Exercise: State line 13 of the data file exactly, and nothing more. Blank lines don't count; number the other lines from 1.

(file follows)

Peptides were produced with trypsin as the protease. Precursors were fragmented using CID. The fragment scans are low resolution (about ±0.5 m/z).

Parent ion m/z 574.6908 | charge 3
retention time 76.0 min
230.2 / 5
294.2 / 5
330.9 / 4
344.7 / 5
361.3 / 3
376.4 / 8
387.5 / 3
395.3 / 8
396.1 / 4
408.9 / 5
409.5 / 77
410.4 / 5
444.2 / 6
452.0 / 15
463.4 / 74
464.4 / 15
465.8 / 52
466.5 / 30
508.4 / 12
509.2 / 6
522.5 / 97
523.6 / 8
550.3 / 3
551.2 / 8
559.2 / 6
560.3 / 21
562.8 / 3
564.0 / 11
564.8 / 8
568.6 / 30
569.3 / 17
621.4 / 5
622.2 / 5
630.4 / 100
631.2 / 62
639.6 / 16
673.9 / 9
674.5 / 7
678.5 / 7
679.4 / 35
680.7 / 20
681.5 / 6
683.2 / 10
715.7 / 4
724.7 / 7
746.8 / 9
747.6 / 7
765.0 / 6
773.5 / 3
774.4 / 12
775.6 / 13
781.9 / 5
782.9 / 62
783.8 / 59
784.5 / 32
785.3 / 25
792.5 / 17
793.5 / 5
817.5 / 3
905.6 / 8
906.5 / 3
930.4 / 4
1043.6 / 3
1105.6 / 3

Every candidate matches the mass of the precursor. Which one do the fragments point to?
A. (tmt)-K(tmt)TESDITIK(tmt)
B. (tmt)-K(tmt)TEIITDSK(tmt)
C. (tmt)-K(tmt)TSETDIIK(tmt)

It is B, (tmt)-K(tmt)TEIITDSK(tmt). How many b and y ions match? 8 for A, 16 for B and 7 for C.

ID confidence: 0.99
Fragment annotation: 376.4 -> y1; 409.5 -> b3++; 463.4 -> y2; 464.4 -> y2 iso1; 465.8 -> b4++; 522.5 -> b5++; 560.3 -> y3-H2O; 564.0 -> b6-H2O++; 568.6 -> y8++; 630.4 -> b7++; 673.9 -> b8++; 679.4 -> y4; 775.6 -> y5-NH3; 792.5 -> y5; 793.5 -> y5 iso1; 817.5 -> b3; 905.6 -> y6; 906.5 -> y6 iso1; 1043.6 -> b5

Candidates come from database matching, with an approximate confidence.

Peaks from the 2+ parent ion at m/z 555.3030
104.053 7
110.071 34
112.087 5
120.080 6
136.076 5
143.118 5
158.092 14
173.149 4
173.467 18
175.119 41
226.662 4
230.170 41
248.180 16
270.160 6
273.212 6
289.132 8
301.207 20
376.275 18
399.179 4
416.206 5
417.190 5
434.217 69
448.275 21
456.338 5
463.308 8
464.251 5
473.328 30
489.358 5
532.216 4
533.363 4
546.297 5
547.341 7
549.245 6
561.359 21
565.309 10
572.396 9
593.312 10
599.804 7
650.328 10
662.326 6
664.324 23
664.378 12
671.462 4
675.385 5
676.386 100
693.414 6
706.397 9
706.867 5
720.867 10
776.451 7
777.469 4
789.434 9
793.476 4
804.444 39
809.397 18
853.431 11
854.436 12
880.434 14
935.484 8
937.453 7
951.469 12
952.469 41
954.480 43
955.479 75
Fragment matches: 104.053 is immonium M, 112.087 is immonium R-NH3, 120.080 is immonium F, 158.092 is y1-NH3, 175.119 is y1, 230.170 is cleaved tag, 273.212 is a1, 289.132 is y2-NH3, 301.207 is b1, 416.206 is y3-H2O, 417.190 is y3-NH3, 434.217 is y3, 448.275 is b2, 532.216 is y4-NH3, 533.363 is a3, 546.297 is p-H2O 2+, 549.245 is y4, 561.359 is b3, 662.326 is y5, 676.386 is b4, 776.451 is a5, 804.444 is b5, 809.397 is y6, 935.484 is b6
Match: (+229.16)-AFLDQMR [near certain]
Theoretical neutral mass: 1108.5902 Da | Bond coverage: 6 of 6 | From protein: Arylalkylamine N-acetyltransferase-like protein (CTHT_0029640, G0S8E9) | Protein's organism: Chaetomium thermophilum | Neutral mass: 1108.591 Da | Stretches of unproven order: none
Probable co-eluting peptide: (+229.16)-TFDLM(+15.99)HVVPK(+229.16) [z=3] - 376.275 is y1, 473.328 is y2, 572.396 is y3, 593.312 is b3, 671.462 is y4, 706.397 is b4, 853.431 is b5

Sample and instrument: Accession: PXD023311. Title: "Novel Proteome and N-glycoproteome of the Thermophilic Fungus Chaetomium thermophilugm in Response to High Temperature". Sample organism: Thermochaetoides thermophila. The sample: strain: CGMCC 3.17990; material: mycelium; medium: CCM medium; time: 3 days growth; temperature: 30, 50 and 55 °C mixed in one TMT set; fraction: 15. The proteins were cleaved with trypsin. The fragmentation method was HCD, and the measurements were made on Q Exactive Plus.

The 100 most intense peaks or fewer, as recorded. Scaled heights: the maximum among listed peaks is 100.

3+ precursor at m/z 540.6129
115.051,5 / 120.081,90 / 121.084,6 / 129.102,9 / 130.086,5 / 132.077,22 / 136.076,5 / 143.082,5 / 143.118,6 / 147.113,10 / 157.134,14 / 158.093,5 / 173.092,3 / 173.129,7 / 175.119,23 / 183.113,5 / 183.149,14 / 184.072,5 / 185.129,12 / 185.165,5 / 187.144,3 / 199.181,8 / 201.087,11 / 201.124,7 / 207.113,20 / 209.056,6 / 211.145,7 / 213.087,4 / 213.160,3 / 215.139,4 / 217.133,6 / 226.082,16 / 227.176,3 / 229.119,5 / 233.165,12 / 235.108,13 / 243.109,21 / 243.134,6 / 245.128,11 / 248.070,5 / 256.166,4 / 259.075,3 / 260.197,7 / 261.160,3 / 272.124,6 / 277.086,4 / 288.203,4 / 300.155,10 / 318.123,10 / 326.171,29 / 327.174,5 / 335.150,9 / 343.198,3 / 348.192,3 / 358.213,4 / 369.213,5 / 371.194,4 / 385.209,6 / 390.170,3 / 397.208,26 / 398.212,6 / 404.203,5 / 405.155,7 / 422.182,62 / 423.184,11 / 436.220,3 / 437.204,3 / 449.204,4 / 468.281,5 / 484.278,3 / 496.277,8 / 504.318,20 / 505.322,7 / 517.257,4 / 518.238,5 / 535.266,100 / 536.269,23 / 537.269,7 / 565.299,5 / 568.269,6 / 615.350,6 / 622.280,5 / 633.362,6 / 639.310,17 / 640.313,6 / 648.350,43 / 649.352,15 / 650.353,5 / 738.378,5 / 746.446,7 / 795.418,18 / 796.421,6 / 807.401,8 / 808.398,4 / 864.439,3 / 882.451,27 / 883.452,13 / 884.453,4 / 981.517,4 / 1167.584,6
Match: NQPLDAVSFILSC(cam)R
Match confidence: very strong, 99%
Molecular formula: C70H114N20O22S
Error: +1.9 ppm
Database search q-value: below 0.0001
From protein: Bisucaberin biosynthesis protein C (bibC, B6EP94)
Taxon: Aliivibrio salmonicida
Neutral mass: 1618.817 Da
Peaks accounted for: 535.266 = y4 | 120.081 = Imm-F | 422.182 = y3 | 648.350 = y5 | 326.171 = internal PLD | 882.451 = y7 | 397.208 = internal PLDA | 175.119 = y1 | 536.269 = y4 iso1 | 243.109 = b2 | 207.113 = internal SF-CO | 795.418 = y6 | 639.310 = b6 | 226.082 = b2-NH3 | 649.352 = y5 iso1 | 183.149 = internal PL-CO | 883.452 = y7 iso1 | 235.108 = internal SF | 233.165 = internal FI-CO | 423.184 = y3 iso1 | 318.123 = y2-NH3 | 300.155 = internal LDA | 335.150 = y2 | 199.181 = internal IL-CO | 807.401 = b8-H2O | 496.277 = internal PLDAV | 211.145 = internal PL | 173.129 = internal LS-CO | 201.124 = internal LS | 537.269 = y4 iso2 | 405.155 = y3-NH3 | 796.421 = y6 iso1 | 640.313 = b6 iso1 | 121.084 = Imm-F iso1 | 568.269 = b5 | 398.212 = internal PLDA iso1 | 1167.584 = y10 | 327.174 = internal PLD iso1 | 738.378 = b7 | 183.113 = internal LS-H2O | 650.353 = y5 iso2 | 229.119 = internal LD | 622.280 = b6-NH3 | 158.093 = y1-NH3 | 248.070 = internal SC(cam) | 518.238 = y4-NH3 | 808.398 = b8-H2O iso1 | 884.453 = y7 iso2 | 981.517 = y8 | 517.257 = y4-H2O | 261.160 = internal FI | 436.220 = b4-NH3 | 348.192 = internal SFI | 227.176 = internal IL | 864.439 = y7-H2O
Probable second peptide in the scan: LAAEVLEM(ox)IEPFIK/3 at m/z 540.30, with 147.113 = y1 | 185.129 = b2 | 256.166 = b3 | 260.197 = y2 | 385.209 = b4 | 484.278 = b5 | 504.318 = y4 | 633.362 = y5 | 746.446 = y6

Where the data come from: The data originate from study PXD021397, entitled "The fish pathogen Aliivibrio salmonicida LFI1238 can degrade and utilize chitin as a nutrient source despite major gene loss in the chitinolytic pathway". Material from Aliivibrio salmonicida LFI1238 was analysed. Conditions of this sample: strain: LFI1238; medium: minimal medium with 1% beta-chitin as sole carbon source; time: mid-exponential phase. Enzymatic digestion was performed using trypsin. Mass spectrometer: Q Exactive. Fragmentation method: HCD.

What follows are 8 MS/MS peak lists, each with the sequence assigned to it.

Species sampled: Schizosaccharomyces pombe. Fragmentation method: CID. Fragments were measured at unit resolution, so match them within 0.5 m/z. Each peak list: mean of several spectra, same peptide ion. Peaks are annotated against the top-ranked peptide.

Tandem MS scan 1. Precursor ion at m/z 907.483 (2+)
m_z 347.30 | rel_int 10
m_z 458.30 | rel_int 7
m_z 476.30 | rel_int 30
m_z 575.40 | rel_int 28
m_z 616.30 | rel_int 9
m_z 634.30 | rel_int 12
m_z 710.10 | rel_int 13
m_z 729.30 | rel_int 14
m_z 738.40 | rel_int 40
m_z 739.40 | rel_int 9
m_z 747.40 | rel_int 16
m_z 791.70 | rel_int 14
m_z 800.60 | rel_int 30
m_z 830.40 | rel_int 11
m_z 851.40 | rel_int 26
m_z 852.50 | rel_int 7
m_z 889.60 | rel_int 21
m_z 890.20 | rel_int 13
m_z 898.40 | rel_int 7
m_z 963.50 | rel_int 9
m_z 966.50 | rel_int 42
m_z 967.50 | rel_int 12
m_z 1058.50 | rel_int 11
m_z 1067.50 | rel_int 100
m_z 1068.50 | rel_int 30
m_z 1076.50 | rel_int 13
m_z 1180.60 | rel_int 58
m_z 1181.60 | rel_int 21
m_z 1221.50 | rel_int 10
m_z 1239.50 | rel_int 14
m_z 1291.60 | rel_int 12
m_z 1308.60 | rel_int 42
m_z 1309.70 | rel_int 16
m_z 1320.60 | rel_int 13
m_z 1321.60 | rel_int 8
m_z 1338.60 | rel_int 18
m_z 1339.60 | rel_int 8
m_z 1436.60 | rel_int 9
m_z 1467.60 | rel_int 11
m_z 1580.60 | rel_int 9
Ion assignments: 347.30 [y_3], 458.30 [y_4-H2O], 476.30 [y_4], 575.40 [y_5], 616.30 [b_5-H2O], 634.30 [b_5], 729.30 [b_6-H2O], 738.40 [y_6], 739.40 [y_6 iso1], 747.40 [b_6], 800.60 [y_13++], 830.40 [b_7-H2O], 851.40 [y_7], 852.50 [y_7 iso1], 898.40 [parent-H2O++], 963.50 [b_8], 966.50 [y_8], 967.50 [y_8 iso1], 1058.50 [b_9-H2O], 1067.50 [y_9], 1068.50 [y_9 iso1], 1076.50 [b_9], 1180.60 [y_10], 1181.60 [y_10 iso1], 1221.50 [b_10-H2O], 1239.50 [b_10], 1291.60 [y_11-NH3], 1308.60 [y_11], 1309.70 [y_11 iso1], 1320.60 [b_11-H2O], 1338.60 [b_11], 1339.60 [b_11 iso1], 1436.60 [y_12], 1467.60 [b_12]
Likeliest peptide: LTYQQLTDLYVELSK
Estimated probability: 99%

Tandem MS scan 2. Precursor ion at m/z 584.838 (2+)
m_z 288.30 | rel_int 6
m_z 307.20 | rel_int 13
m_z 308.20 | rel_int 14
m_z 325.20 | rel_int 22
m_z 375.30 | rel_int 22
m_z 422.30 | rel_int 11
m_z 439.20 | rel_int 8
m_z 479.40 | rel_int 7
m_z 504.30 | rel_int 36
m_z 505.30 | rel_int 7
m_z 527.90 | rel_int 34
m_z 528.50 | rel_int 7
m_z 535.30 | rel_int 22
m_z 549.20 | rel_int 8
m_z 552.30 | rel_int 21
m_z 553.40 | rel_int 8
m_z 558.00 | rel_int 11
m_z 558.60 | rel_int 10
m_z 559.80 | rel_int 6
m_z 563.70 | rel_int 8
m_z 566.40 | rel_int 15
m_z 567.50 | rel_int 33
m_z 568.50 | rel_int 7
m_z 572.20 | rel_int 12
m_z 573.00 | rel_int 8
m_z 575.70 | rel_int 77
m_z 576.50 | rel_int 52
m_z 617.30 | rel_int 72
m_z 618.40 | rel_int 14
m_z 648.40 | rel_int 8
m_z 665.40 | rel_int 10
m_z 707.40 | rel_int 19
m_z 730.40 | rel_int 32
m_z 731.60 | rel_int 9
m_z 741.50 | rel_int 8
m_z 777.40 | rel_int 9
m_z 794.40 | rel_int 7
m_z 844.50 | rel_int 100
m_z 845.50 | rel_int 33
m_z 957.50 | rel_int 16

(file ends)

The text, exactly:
408.9 / 5